Alexander Stewart

The Famous Rev Dr Alexander Stewart, LLD known as Nether Lochaber became Minister of Ballachulish and Ardgour in April 1851.

He remained as minister here until he died in 1901. For most of his ministry he preached in Ardgour and Onich on alternate Sundays, in Gaelic and English. However, Ardgour got its own minister in 1886 and the parishes were finally separated in 1894.

Alexander Stewart (1829-1901) was born on Benbecula. His father was an Inland revenue officer there. The family were one of the Stewarts of Appin and quite soon they returned closer to their roots, moving to Oban, where Alexander went to school before going to study at St Andrews University. He began his university studies in 1843. It was quite common in this period for boys (and only boys went at this time) to start university aged around 14. Only later in the century did the pattern change and 17 or 18 became the more normal age. The pattern was for a boy to study a four year course of general arts that would include literature, mathematics, Greek and Latin, philosophy and some natural philosophy (physics). The academic year only lasted from late autumn to Easter. Those who were going on to become ministers would stay on for extra sessions to attend some classes in divinity, which Alexander did.

His time at university coincided with the Disruption, a major rift in the Church of Scotland, where most of the evangelical wing left to form the Free Church. There they could run they church without having to work with the system of state or societal interference, which meant that most ministers were presented to a parish by whoever owned the right of patronage. This was a right which could often be purchased. There were a number of Parliamentary churches which had been created by royal bounty to increase church provision in the Highlands and Stewart.

And so Alexander Stewart was presented by the Crown when he came to the combined parishes of Ballachulish and Ardgour. (The name Nether Lochaber was not used for the parish name until much later).

The ‘moderate’ wing of the Church of Scotland had been the more dominant voice in the eighteenth century, and into the nineteenth. Professor Hill who had taught divinity for many years in St Andrews and whose printed lectures were the standard text book, was a Moderate. It was less a difference of theology than of temperament. Moderates were favourably disposed to culture in its widest expression. Evangelicals were more concerned to bring about a sense of awareness of grace, redemption and a personal religious experience. St Andrews University in its divinity hall was not greatly affected by the Disruption.

Stewart seems to fit more into the ‘moderate’ category. One cannot imagine a typical Free Church minister writing so passionately about nature, weather, astronomy, antiquities, and Gaelic culture and folklore as he was to do.

Theological education then was not as rigorous as it is today. Nonetheless students aiming to enter the ministry would prolong their studies and would attend courses of lectures on various subjects of divinity, learn Greek and Hebrew, and prepare for an oral examination.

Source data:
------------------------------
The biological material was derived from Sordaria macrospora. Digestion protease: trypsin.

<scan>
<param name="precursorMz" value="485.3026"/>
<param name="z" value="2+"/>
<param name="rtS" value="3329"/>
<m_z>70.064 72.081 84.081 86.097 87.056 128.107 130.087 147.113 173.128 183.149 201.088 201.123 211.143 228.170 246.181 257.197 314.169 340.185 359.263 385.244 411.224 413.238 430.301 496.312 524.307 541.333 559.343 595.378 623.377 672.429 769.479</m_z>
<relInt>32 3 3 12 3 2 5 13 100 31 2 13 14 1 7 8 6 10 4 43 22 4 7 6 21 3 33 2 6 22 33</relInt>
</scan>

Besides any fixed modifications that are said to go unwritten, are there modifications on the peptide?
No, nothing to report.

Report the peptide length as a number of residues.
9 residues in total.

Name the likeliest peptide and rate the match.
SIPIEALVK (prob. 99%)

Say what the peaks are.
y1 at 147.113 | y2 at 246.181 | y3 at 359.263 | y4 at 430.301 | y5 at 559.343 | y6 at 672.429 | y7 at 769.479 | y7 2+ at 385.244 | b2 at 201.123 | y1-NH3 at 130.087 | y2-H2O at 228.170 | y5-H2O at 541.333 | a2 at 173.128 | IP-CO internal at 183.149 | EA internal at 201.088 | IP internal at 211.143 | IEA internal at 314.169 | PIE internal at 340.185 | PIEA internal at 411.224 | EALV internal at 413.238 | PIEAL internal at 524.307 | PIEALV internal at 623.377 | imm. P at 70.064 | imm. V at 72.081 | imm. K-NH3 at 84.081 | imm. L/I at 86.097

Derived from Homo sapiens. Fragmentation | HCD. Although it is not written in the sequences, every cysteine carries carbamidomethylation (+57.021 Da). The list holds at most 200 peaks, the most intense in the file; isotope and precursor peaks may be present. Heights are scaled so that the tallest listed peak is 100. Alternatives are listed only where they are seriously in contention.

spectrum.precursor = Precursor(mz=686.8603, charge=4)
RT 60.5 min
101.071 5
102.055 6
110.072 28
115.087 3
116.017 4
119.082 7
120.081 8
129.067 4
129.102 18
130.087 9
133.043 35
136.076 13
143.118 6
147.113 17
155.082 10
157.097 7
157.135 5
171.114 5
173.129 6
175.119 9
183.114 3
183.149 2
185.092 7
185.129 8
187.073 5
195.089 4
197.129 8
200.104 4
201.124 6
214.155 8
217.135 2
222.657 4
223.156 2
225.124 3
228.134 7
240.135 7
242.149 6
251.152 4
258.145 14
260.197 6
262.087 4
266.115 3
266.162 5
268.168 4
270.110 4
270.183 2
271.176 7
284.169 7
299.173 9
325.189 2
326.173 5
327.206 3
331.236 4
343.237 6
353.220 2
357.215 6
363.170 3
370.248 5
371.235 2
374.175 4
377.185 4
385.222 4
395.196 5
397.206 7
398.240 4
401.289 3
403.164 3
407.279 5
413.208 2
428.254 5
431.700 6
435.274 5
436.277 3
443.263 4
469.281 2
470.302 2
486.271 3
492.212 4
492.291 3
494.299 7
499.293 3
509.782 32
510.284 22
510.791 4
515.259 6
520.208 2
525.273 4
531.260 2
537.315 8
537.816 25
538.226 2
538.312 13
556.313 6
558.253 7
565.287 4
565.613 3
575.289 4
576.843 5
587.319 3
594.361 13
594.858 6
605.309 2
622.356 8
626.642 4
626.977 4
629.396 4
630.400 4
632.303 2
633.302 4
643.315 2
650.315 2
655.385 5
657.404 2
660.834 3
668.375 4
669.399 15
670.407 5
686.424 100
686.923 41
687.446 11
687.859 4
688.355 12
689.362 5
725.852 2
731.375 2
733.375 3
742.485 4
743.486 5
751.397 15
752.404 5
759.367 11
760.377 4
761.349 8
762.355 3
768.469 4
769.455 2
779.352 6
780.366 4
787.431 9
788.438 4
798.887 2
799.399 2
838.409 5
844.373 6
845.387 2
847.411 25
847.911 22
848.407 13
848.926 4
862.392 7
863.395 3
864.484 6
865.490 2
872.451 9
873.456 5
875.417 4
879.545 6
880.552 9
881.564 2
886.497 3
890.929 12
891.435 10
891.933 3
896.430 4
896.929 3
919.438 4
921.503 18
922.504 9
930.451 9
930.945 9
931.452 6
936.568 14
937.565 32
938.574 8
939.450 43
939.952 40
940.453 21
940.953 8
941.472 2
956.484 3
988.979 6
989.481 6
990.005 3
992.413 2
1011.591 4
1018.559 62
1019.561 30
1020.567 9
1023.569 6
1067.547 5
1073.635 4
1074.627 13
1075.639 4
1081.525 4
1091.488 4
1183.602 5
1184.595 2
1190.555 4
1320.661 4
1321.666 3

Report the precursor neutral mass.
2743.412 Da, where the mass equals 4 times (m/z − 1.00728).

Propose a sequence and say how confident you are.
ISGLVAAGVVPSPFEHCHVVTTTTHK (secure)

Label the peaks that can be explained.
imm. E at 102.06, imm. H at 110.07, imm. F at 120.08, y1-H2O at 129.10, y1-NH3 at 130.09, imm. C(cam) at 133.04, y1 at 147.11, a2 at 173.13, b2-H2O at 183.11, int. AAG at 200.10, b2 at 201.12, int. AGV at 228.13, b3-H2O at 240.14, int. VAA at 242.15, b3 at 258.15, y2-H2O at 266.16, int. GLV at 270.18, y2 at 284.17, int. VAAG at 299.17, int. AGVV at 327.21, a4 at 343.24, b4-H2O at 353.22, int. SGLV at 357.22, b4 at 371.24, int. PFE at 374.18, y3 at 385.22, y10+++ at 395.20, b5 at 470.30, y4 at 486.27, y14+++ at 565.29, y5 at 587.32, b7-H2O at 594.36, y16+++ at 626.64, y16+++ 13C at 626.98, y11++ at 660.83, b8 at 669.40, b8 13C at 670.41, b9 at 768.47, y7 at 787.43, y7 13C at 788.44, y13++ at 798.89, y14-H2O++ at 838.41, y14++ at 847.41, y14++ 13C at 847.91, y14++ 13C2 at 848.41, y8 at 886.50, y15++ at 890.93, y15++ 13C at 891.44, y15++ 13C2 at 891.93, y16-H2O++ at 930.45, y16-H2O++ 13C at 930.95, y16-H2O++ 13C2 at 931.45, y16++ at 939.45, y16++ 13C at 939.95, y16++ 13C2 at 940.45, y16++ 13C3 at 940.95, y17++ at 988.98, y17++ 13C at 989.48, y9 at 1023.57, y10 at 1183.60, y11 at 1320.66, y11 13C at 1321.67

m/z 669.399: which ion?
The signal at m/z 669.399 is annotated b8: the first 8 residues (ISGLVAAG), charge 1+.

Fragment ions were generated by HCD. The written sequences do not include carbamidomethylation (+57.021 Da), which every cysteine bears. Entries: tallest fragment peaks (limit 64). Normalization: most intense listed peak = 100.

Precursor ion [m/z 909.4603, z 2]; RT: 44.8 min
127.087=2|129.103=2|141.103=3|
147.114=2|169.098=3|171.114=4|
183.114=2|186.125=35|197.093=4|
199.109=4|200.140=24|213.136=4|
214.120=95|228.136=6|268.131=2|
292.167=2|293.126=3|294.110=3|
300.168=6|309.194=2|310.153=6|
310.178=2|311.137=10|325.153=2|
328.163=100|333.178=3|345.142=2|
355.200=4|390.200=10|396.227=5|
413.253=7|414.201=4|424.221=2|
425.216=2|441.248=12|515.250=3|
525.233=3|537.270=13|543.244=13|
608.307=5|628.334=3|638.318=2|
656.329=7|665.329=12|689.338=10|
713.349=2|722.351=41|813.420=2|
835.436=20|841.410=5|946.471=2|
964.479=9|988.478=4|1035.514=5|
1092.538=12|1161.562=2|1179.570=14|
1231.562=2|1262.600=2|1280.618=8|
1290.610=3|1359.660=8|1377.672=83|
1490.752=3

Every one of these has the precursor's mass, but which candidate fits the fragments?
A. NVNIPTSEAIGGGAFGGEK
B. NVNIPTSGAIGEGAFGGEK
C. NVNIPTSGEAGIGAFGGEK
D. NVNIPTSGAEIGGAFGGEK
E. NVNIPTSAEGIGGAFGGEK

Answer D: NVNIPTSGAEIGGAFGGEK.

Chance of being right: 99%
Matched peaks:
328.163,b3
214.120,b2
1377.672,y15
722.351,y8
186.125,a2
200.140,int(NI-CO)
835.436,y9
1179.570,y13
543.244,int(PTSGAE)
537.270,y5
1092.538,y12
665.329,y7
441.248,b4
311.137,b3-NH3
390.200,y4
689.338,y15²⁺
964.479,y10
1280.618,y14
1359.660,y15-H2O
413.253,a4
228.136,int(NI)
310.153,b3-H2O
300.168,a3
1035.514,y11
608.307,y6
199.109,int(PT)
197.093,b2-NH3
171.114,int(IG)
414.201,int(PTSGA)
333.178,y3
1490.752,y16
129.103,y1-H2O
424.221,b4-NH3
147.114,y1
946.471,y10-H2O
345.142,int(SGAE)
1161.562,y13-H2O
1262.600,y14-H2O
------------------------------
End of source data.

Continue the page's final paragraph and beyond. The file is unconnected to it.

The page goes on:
St Andrews University had a college, St Mary’s, for divinity. There were never more than three or four academic staff teaching here. They covered Hebrew, divinity (theology), church history and biblical criticism. The professors were not well paid and some had to supplement their meagre stipends by preaching or other work.

One of Stewart’s teachers of divinity was William Tennant, a local Fife minister, but quite an accomplished linguist, poet and dramatist. He taught the Hebrew class. One of his better-known poems is Anster Fair, another was The Thane of Fife. A single man, Tennant suffered from mobility problems and walked with crutches. He had met Sir Walter Scott, and Stewart recalls how Tennant had spoken about this to his students. In him Stewart had a role model of how someone could combine church with broader cultural achievements.

Another of his teachers was George Buist who lectured on Church History and who wrote a book on The Acts of the Apostles, and T. T. Jackson taught the divinity (theology) course.

They were all competent enough teachers but Stewart was not exposed to great theological minds during his training.

So after university study Stewart, and serving briefly as an assistant in the Gaelic church in Paisley, and as a missionary assistant in the Oban Gaelic chapel, arrived in Ballachulish and Ardgour in April 1851.

The following year he married Mary Janet, daughter of Lieutenant John Morrison of Sallachen House, Ardgour. Children were born in the next few years, Fassifern, a girl, and twins, Kenneth and Mary.

He remained as minister here until he died in 1901. For most of his ministry he preached in Ardgour and Onich on alternate Sundays, in Gaelic and English. However Ardgour got its own minister in 1886 and the parishes were finally separated in 1894.

There are a further two sections to this report listed as Parts 2 and 3 in the downloads below.

There is also a descriptive descriptive PowerPoint provided by Les Horn for the Lochaber and North Argyll Family History Group.